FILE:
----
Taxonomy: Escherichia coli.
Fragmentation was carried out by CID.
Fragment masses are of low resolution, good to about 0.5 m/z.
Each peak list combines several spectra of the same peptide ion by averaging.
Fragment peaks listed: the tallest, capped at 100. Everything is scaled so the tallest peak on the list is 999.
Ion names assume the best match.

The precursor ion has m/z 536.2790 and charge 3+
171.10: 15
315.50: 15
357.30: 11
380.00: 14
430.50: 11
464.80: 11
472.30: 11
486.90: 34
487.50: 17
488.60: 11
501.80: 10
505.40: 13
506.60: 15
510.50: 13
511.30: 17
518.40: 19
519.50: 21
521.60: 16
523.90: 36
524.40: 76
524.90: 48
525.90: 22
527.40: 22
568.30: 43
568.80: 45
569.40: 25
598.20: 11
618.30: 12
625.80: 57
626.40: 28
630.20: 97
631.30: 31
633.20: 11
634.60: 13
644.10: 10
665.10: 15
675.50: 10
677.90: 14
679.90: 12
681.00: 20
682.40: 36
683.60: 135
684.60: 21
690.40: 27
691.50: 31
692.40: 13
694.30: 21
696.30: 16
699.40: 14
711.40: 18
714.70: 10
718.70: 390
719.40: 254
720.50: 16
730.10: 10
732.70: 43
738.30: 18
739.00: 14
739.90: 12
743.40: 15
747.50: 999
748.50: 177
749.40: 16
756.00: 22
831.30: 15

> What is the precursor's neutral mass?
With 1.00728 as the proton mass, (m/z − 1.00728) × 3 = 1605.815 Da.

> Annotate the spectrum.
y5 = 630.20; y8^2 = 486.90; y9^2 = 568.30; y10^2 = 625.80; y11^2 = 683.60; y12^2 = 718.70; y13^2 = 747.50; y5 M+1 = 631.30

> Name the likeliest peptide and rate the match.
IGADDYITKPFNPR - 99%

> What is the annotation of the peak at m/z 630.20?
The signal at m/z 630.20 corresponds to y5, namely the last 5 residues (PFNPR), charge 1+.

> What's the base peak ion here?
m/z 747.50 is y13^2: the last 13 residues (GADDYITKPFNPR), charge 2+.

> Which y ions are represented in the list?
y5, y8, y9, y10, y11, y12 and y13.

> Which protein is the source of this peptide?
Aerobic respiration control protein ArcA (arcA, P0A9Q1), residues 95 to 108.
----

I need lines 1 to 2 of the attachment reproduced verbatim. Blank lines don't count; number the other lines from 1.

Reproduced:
Taxonomy: Escherichia coli.
Fragmentation was carried out by CID.